The findings of this report are relevant to all justice participants. It is hoped that this report will be broadly shared and that it will help to:

Acronyms and Abbreviations

ACT Authorized Court Transcriptionist

AJEFO Association des juristes d’expression française de l’Ontario

CJA Courts of Justice Act

CLD Criminal Law Division

CSD Court Services Division

FL French-language

FLIPD French Language Institute for Professional Development

FLS French Language Services

FLSA French Language Services Act

LAO Legal Aid Ontario

MAG Ministry of the Attorney General

MIP Mandatory Information Program

OCFLS Office of the Coordinator of French Language Services for the Justice Sector

OCJ Ontario Court of Justice

OFA Office of Francophone Affairs

OPS Ontario Public Service

POA Provincial Offences Act

SCC Small Claims Court

SCJ Superior Court of Justice

V/WAP Victim/Witness Assistance Program

VVPD Victims and Vulnerable Persons Division

1. Introduction

The Seamless Access to Justice in French Pilot Project (Pilot Project) was launched at the Ottawa courthouse on May 29, 2015. The general aim of the project, delivered by the Ministry of the Attorney General (Ministry) in partnership with Ontario’s Chief Justices, was to “help reduce potential challenges faced by French-speaking litigants, lawyers and other users of Ontario's courts.”[2]

The French Language Services Act enables Francophones in Ontario to preserve their cultural identity and essentially to live their lives in French. This is particularly important in the justice system, as French is recognized as an official language in the Ontario courts. The Pilot Project sought to promote a broad awareness of French language rights and to facilitate the exercise of those rights.

The project lasted a total of 18 months, until November 30, 2016, during which time various practices were reviewed and new initiatives put in place. This report outlines these practices and initiatives as well as the scope and parameters of the project, the involvement of other Justice Sector partners and stakeholders, and the challenges faced, successes achieved, and best practices identified.

1.1 Background

The Ontario French Language Services (FLS) Commissioner’s 2009 Annual Report recommended that the Attorney General create a FLS Bench and Bar Advisory Committee to deal with two specific mandates relating to:

In 2010, then Attorney General Christopher Bentley created the FLS Bench and Bar Advisory Committee and in August 2012, this committee’s final report, Access to Justice in French, was made public. The 2012 report made recommendations directed to the Ministry, the judiciary, the federal Minister of Justice, lawyers’ associations, the Law Society, other justice stakeholders and municipal courts.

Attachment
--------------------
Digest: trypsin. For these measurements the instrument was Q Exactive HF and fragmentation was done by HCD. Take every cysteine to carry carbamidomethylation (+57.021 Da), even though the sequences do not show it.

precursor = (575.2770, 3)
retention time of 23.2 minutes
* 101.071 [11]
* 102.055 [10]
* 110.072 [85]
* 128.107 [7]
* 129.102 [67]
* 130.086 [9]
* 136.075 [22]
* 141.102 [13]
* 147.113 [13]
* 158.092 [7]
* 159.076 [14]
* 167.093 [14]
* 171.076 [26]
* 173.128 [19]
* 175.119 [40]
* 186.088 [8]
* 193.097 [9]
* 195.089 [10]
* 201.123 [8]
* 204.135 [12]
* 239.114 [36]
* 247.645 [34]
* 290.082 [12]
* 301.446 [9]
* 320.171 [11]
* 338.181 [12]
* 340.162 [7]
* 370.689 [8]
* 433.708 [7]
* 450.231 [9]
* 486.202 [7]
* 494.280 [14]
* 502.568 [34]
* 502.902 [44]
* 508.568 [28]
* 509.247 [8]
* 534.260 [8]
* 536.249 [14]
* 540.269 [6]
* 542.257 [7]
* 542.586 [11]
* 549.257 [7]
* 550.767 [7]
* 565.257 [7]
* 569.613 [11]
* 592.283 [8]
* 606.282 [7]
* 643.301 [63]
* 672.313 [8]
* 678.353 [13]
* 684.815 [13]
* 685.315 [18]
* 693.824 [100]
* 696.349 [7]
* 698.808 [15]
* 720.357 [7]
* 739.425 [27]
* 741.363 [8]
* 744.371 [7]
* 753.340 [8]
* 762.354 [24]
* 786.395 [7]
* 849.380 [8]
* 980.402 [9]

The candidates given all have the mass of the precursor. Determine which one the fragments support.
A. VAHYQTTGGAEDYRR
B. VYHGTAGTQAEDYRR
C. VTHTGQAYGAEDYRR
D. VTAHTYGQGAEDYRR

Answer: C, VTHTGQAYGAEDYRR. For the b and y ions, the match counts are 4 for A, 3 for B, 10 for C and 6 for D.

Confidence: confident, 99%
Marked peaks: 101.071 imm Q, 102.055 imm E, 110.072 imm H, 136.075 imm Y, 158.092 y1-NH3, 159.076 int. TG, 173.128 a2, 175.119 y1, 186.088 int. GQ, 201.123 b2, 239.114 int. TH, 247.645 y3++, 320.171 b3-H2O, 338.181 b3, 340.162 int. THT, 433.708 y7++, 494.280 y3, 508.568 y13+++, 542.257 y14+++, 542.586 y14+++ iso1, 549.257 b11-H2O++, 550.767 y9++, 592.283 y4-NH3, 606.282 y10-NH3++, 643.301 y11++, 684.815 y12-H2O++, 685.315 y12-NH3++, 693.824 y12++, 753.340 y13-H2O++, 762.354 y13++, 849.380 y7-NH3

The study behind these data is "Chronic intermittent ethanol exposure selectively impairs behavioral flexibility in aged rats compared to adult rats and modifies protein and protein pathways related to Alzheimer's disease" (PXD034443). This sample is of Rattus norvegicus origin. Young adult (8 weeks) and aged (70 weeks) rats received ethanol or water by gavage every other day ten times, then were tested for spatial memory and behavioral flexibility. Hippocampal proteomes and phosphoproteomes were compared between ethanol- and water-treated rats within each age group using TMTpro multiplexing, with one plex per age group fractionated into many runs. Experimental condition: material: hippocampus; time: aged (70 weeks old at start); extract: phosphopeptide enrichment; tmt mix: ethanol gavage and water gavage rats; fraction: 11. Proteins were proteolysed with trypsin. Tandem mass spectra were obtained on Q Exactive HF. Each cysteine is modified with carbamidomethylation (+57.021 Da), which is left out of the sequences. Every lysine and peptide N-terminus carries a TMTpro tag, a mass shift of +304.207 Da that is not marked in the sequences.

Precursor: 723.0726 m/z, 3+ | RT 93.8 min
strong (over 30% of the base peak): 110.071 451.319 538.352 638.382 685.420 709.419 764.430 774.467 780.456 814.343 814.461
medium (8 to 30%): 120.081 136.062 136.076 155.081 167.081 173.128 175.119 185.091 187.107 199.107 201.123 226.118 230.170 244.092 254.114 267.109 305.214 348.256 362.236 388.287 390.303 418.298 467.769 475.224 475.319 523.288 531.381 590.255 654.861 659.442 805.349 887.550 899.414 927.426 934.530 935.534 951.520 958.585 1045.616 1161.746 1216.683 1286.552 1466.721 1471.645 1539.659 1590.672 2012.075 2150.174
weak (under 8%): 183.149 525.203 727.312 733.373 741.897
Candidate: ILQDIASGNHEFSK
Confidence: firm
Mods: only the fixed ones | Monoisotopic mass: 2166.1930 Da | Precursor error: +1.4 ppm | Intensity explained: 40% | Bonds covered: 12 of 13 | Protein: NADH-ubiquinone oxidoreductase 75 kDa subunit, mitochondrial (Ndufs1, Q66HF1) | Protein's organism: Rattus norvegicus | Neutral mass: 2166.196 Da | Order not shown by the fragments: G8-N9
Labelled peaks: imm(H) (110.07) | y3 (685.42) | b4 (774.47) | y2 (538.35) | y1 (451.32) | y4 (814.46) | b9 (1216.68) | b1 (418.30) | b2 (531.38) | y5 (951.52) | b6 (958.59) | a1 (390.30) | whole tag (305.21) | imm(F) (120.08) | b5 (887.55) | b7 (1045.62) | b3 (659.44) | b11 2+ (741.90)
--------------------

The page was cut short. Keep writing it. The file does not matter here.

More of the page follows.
In November 2012, then Attorney General John Gerretsen established a FLS Bench and Bar Response Steering Committee (Response Steering Committee) to review the recommendations outlined in the 2012 Access to Justice in French report and to develop an implementation plan responding to those recommendations. The Response Steering Committee met over a period of two years and delivered its final report, Enhancing Access to Justice in French: A Response to the Access to Justice in French Report[3], to Attorney General Madeleine Meilleur on June 17, 2015.

During its two-year mandate, the Response Steering Committee examined the feasibility of a specific access to justice in French pilot project to respond, in a coordinated and focussed manner, to several of the recommendations in the 2012 report. In April 2014, the co-chairs submitted to then Attorney General Madeleine Meilleur a proposal for a pilot project to provide seamless access to justice in French in a specified court location. In his 2013-2014 annual report, the French Language Services Commissioner of Ontario echoed the thoughts of the Response Steering Committee by also recommending that “the Attorney General implement a pilot project improving access to justice in French based on the recommendations and intentions contained in the report Access to Justice in French.[4]

On October 3, 2014, the Ministry announced its intention to implement “a pilot project to provide seamless French language services at the Ottawa courthouse.”[5] The Ottawa courthouse was chosen as the pilot site because of its large Francophone population. Ottawa also is a region designated under both the French Language Services Act and the Courts of Justice Act.

Later in October 2014, a project team was created to implement the Pilot Project. The implementation team, which met on a regular basis throughout the project, was led by Executive Lead Danielle Manton, the Director of Court Operations for the East Region, and was comprised of Ministry staff from various divisions and a Legal Aid Ontario (LAO) representative. Superior Court of Justice and Ontario Court of Justice judicial Pilot Project leads were also identified and consulted regularly prior to and during the project. Appendix A provides lists of the implementation team members and of the Pilot Project judicial leads.